Abstract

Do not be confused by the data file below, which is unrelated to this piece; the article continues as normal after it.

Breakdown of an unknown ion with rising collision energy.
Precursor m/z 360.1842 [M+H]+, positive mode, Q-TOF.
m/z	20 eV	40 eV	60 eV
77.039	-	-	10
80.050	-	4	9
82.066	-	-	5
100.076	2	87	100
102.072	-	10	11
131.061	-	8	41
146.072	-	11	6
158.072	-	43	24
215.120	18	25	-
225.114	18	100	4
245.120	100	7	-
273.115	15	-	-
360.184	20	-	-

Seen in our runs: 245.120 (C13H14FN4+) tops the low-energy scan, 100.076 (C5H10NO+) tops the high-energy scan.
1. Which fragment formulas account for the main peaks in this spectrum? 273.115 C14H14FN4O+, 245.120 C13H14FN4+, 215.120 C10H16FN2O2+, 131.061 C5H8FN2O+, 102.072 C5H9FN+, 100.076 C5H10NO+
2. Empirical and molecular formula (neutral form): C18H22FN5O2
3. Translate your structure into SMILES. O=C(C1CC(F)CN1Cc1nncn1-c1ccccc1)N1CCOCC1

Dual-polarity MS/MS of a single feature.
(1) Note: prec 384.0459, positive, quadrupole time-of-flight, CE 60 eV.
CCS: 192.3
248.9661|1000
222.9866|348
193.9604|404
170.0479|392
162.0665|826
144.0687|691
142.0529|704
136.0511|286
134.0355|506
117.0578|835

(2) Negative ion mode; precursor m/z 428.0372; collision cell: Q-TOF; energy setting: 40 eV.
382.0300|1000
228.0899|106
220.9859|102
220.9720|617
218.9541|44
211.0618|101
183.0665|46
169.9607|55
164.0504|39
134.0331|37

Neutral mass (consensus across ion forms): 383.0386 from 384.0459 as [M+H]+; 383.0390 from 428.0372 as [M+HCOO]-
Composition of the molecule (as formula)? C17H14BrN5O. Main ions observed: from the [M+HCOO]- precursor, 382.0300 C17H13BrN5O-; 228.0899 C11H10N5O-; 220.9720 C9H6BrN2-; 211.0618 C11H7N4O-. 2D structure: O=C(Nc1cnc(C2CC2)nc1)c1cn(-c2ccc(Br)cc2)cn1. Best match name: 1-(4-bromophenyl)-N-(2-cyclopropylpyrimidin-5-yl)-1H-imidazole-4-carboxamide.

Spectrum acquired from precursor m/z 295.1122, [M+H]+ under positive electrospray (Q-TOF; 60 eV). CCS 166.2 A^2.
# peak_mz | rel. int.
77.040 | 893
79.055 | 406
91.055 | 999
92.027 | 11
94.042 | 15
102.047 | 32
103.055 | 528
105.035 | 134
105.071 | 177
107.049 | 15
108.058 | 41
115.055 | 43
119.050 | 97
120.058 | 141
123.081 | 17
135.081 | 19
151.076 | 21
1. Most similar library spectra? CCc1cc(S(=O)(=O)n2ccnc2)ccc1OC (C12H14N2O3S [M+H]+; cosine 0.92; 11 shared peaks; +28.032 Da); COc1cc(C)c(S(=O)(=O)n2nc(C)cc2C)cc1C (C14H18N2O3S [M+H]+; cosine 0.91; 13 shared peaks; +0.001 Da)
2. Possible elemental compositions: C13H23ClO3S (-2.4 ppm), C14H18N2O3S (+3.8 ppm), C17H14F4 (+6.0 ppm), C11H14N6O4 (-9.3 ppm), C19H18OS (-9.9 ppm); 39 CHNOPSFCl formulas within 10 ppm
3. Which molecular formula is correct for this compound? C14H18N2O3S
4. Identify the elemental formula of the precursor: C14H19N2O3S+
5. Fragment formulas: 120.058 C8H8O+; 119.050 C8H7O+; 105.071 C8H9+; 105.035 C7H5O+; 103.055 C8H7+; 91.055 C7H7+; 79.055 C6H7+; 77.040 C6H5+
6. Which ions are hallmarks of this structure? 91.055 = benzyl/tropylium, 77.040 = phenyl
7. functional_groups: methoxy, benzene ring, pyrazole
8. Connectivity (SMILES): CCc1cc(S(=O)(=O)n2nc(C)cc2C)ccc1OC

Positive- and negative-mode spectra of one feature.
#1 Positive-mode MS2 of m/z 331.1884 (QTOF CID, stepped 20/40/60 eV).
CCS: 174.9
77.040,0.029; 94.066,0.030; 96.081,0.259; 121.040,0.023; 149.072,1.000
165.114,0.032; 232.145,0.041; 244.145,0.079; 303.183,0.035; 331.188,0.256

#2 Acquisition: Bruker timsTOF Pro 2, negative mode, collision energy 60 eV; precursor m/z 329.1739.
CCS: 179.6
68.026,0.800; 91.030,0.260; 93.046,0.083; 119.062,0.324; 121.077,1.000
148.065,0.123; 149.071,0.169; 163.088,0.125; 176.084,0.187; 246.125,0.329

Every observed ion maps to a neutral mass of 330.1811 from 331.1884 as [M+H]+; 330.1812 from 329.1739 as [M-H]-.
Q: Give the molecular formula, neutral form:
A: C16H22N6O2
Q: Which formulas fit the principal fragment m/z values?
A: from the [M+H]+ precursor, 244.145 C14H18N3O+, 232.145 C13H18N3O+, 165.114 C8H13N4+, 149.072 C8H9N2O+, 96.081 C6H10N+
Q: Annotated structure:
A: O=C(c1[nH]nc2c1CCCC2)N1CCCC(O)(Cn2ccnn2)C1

Twenty-five years ago, George Engel proposed a challenge to the biomedical model and its limited view of disease as biologically rooted. Building on Engel's work, we present the Interactive Biopsychosocial Model (IBM). The IBM argues for a reorientation in biomedicine where research, education, and clinical practice: (1) address health in addition to illness; (2) aim to decipher interrelated biophysical, psychocognitive, and social processes in health and disease, rather than seek a single root cause; and (3) take into account the social networks of the individual to achieve, maintain, and maximize health and well-being for individuals, their significant others, and society. Based on an interdisciplinary collaboration of medical and social scientists, this paper demonstrates the application of the IBM to understanding and generating hypotheses about the longitudinal relationship between sexuality and health, and sexuality and chronic illness (diabetes mellitus) at older ages. The model provides a dynamic, dyadic, framework for building scientific hypotheses about the etiologies and consequences of health, well-being, and disease throughout the life course.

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